The Spider in the Sink

There was a spider in the sink. It had been there for two days now, and it worked its legs uselessly against the stainless steel, wandering in circles between the pots and plates. I watched it as I washed my dishes, careful not to splash it. I considered picking it up and moving it to the mint plant, which was undergoing a siege of aphids. “Do spiders even eat aphids?” I thought.

Without bothering to do any research, I decided that they didn’t, and left the spider to find its own way out of the situation it had gotten itself into.

After a childhood within the confines of a religious community, years of education at small town universities, a couple of degrees that don’t necessarily lead to a career, nearly five years in an unsatisfying relationship, and three years of living with my parents after school, I was feeling what many other people my age seem to be feeling: Lost.

“Millennials,” the older generations scoff. “They’re so entitled. They think that they deserve a good life without putting in the work.”

Or, as the great philosopher Jack Donaghy (Alec Baldwin’s character on 30 Rock) said: “The first generation works their fingers to the bone making things, the next generation goes to college and innovates new ideas, the third generation… snowboards and takes improv classes.”

Regardless of how overused the term “millennial” is, I’m tempted to agree. We all know the stereotype: These people have liberal arts degrees, beautifully curated Instagram accounts, and expensive taste in coffee. You’re not entirely sure what they do for a living, yet they somehow manage to look put together and obnoxiously hip, at least in their photos.

My first reflex is to think, “But what are you really going to do with your life?” and “How do you afford all this fancy artisanal coffee?” Once I’ve ridden that wave of superiority and derisiveness, I realize that I’m not much different.

I come from a family of relative privilege that is loving and supportive, and has always encouraged me to pursue what I love. As a child, I knew I was going to college, then graduate school, and I wouldn’t have to pay for all of it myself. I was offered positions through family and school connections after graduation. I had a clear path towards a career and a place to call home, if I chose. And yes, I love fancy artisanal coffee.

In other words, I had nothing to complain about. What did my “happiness” matter, in comparison to poverty, systemic racism, human trafficking, global warming, or the deep, dark abyss that is the fast-approaching inevitability of humanity’s shared mortality? But, I still felt stuck, and I also felt guilty for feeling stuck.

I was afraid I’d wake up and decide to go on a spiritual quest a la Elizabeth Gilbert, put up decorative posters to remind myself to live, laugh, and love, then get an inspirational quote tattoo — “Not all who wander are lost, man.” I also know how superfluous it is for me to write this because I know how many coming-of-age, self-discovery blogs already exist — they pop up on my Facebook newsfeed and I don’t read any of them.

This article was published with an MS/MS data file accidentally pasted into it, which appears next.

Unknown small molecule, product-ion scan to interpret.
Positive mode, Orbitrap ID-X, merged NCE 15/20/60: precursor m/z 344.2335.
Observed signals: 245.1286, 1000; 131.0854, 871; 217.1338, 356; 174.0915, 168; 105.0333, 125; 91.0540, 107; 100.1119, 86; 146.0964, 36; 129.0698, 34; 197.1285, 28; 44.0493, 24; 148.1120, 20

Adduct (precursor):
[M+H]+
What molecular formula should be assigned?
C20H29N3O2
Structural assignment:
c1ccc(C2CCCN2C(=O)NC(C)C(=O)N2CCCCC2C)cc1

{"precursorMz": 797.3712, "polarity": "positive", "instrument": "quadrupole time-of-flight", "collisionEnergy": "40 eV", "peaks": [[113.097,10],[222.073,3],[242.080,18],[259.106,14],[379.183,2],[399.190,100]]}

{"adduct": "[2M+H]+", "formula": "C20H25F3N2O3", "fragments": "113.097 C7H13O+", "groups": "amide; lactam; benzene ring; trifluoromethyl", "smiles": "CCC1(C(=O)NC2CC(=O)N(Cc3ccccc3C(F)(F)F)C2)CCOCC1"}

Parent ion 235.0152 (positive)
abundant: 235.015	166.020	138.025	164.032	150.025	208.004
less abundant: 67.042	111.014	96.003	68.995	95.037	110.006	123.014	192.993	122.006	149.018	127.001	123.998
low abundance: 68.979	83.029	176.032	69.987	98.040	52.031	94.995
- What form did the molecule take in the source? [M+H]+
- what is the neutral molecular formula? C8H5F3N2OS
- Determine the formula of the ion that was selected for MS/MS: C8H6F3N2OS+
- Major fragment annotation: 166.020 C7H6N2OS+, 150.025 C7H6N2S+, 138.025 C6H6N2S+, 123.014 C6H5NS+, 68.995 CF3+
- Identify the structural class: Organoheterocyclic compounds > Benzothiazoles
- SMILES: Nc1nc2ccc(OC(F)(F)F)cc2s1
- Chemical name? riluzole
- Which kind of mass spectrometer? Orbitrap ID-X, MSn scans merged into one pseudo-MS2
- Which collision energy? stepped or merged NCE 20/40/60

My religious upbringing valued service, which gave me a mindset that made me cringe at the idea of pursuing my own happiness. I should be sacrificing what I wanted for the good of humanity, I thought. It would be better, maybe even noble, if I was unhappy.

But, as it turns out, when you’re not satisfied with the direction your life is going, you’re not very productive, you don’t have much fun, and you’re not that great to be around. After a year or two of building unease with the person I was letting myself be, what I was letting happen to me, I decided something needed to change.

After months of agonizing over what to do, and losing over ten pounds in the process, I ended my relationship and haven’t looked back. I moved to a new city, found a new job, and found new experiences. “The best thing about all this,” my mother said to me, proudly, “is that you did it all by yourself.” I was free, and I could do anything I wanted, whenever I wanted, with whomever I wanted.

At this point, a lot of my friends look at me, irritated, and say, “Yeah, but how did you do it?” or “You’re really obnoxious right now, you know that?” or “Go die in a fire.” Like me, they’re in their late 20’s to early 30’s. They’re starting careers that they’re grateful to have but are less than enthusiastic about, and feeling stuck. They feel like they have to stay where they are because of familial obligations, relationships, lack of experience, lack of money — the list goes on. These are all legitimate obstacles, and I know them well.

I know not everyone has access to the same opportunities, and I know I’ve been #blessed with a good deal of fortune. There’s a lot about our circumstances that we can’t change.

And so I can’t speak for my friends’ experiences. I can’t suggest that they do exactly what I did. And my distaste for Eat, Pray, Love is so strong that I certainly wouldn’t encourage anyone to drop everything to “find” themselves. I can only look back to when I was in that boat, considering only the options that drifted within arm’s reach. If I’ve learned anything from all these years of living with myself, it’s when I’m making excuses to stay in my comfort zone, it’s time to kick my own ass out of there.

The next day, as I was putting the dishes away, I looked in the sink. There was no sign of the spider, and I wondered how it had gotten out. Maybe it had used the stacks of cups and plates to climb its way out. Maybe it had gone down the drain. Or, maybe the cat ate it. Either way, it had escaped its stainless steel purgatory, and sometimes, that’s all we can ask for out of life.